“The sense that we get in testimony from officials and employees at the TYC is that things aren’t moving fast enough,” said Peña. “Even after the increased scrutiny of the commission I am getting word that working conditions at our facility in Edinburg and others centers are getting progressively worse.”
For the past 18 months Peña’s office has maintained a dialogue with guards, staff and teachers from the Evins Center who have shared their concerns of conditions at the unit.
“Today’s announcement will result in having all superintendents of the various juvenile centers reapply for employment,” said Peña. “They should be aware that their re-hiring will be dependent on how well they were able to do their job in the past. This is a positive step in moving this agency forward.”
Concerns at Evins Regional Juvenile Center in Edinburg raised in letter to TYC by Rep. Peña
Rep. Aaron Peña, D-Edinburg, in a March 27 letter to Ed Owens, Acting Executive Director for the Texas Youth Commission, which oversees the Evins Regional Juvenile Center in Edinburg, raised some of his concerns regarding reported abuses at the South Texas state facility.
His letter follows verbatim:
March 27, 2007
Acting Executive Director, Texas Youth Commission
P.O. Box 4260
Austin, Texas 78765
Dear Mr. Owens,
At the request of a group of teachers from the Evins Regional Juvenile Center my office was called to a meeting on March 24, 2007 to discuss issues of working conditions at the Edinburg unit. I am writing you this letter to share with you their concerns. A summary of their sentiments follow:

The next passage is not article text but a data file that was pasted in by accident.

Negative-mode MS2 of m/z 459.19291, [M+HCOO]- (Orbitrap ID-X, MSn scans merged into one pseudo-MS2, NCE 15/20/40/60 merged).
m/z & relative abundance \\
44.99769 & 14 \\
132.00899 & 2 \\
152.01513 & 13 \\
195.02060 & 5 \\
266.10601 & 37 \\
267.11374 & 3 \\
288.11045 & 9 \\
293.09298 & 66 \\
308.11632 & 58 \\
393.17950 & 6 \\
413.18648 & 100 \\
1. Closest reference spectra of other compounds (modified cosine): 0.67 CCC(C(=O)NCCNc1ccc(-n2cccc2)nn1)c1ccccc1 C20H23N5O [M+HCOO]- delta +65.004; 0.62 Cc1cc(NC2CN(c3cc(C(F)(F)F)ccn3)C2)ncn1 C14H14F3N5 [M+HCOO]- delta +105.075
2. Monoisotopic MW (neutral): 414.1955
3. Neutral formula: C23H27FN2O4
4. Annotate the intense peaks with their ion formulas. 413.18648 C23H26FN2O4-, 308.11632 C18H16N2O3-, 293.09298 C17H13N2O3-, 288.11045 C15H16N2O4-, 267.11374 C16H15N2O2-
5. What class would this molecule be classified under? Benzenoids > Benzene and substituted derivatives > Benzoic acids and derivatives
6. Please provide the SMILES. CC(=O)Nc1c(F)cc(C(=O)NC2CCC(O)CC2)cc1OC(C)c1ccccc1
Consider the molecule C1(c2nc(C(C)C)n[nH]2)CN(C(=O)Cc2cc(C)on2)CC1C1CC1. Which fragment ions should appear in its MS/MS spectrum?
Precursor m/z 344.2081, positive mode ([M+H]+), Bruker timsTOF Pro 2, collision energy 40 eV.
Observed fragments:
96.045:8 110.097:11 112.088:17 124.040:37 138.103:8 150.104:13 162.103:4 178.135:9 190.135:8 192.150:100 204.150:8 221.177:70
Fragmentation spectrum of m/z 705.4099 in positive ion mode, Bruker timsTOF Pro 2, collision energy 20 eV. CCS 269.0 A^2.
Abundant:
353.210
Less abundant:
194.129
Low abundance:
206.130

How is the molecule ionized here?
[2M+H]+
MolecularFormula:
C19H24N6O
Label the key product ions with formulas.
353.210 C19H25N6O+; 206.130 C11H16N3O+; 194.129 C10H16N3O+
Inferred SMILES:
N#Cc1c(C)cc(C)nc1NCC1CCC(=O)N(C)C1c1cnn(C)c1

•Claim that Local Administration has created a hostile working environment for those who have expressed concerns about conditions at the Evins Center
• Some teachers and staff feel intimidated and believe they have been subject to retaliation for speaking out against administration of policy
• Local Administration has contributed to hostile working environment by selectively applying policy to curry favor
• Claim that there is selective application of state and federal education policy
• Lesson plans were not required until recently
• No technology allowed in classrooms, no music or vocational programs are available to youth
• Large number of uncertified teachers employed at Center
• Expressed little confidence in grievance policy
• Claim that Local Administration has insensitive attitude towards students and staff
• Principal uses abusive language and gestures in meetings with teachers and staff
• Local Administration has on occasion expressed derogatory attitudes towards youth at facility
• Claim unsafe and unsanitary working conditions at Evins Center
• For six weeks the Center has faced severe water pressure problems limiting the use of toilets and lavatories
• Doors at Center malfunction often being open and closed when they aren’t supposed to
On various occasions over the last year and a half my office has met with guards and staff members from the Evins Center to discuss workplace issues. It concerns me that these educators believe that working conditions have worsened at the Evins Center even after the recent scrutiny of all TYC centers across the state. That same sentiment was expressed to me at the last meeting I had with guards and staff on March 11, 2007.